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Joey Bada$$ continues to prove that youth can bring maturity to Hip-Hop with his latest release.

When Joey Bada$$ came on the scene back in 2012, listeners were taken aback by how the then 17-year old captured reminded them of early-90s Hip-Hop. Looking back, it should not have been so much of a surprise. Joey was actually born in 1995, it is possible that he could’ve inherited that energy through some weird case of osmosis.

Since then he’s worked at breaking out of being labeled “too old” for his own generation and “too young” for people who have been listening to what they like longer than Joey has been alive. He’s managed to accomplish this by simply paying attention. Whether that means staying abreast of what’s going on in society or allowing that osmosis that we spoke on earlier to run its course. Or as he says on his single “Land Of The Free”:

Sometimes I speak and I feel like it ain’t my words

Like I’m just a vessel channeling inside this universe

I feel my ancestors unrested inside of me

It’s like they want me to shoot my chance in changing society

Joey recently caught some flak for expressing this while saying that he felt he was a better rapper than Tupac. Most people only caught that, but ignored that he meant he felt he was the kid ‘Pac was talking about when he said he wanted “spark the brain that would change the world.” Sure, the way Joey (who is also sporting a nose stud these days) said it reeked of 22-year old millennial arrogance, but we’d be doing ourselves a disservice to let his youth cloud our judgments about his music and intent.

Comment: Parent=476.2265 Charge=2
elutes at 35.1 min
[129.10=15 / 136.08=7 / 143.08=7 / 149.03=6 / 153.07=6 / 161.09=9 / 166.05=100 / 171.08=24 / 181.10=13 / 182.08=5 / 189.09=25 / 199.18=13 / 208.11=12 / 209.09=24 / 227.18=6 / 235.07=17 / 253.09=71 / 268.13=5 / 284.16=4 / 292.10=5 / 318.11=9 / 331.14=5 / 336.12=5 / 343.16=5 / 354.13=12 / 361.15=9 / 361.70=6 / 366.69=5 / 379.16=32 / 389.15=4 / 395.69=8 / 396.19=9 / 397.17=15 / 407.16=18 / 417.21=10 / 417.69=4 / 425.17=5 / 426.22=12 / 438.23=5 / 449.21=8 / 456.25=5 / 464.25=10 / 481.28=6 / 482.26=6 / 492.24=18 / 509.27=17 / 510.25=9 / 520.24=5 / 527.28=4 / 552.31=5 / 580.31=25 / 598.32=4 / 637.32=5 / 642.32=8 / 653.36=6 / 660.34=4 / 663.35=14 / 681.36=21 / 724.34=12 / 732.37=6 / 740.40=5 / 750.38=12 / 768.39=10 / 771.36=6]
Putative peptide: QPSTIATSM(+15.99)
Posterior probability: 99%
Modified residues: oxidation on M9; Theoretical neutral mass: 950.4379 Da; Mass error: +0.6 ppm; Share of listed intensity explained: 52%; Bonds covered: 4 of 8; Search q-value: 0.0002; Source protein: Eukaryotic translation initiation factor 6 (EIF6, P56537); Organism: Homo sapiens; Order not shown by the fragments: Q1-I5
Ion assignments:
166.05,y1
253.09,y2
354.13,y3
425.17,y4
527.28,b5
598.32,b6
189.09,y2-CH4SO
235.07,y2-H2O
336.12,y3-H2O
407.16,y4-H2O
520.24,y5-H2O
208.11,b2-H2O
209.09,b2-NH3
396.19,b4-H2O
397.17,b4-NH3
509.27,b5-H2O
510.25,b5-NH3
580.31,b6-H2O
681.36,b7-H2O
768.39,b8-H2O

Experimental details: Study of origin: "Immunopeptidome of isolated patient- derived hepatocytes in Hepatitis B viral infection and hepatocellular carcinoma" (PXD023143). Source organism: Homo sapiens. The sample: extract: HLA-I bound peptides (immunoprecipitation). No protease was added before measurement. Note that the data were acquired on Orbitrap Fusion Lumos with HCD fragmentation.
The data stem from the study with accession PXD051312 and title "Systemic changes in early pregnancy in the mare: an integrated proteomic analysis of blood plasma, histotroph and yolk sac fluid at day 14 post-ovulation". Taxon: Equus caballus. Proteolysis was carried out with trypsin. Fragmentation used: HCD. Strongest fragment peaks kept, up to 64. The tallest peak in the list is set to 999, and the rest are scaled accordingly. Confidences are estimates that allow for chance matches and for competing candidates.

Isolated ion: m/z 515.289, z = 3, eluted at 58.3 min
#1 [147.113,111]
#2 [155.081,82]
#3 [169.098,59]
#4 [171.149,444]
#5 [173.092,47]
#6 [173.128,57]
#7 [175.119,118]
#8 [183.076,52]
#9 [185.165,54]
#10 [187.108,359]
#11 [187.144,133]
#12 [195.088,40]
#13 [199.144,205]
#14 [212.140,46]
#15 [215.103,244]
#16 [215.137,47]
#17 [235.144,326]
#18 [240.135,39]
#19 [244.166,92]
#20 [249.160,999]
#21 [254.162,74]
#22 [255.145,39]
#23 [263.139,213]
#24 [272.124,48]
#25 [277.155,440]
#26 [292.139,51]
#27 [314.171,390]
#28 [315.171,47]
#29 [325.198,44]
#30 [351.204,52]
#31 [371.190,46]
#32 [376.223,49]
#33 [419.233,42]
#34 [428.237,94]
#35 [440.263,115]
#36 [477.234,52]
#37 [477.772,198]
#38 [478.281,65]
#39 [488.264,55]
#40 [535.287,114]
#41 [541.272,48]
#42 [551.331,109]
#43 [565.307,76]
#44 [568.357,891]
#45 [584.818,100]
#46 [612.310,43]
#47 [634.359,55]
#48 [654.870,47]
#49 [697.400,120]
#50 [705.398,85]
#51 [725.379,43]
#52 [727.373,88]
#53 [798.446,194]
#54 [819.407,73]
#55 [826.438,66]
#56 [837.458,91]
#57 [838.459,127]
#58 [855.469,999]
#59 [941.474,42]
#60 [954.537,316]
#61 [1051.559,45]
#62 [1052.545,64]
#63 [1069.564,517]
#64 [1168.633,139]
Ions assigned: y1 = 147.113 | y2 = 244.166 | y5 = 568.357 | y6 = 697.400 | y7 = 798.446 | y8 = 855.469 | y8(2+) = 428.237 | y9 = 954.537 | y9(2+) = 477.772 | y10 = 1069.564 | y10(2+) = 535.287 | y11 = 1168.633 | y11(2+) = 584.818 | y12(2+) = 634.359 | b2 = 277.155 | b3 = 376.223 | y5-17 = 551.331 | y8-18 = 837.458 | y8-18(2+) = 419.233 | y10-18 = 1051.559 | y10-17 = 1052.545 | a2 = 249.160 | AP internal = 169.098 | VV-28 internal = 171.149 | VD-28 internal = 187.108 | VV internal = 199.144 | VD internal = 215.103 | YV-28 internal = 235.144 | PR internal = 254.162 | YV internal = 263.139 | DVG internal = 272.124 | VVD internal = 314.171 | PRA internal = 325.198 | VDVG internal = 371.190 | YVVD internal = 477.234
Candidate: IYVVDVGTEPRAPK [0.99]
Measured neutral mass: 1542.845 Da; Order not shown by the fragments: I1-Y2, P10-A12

That said, Joey’s intent can be felt throughout All Amerikkkan Bada$$. Like the Tupac’s, Ice Cube‘s and Goodie Mob’s before him, Joey decides to go beyond what people expect of rappers his age. Songs like “Y U DON’T LOVE ME? (MISS AMERIKKKA) outline America’s perceived (fake) love-(real) hate relationship with Black youth. While on the similarly titled “AMERIKKKAN IDOL” he flat out shoots a middle-finger at the White Supremacy that sets the stage for that kind of relationship to exist.

Also, like the early works of the aforementioned artists, Joey focuses on getting his message out instead of trying to make a “hit” song. Joey’s earnest lyrics and content will attract those who are looking for it, but it does lack the sweet candy that is sometimes needed to trick listeners into getting the medicine they may need. But, that also shows that Joey isn’t here to trick anybody, he’s here to spark just like ‘Pac did.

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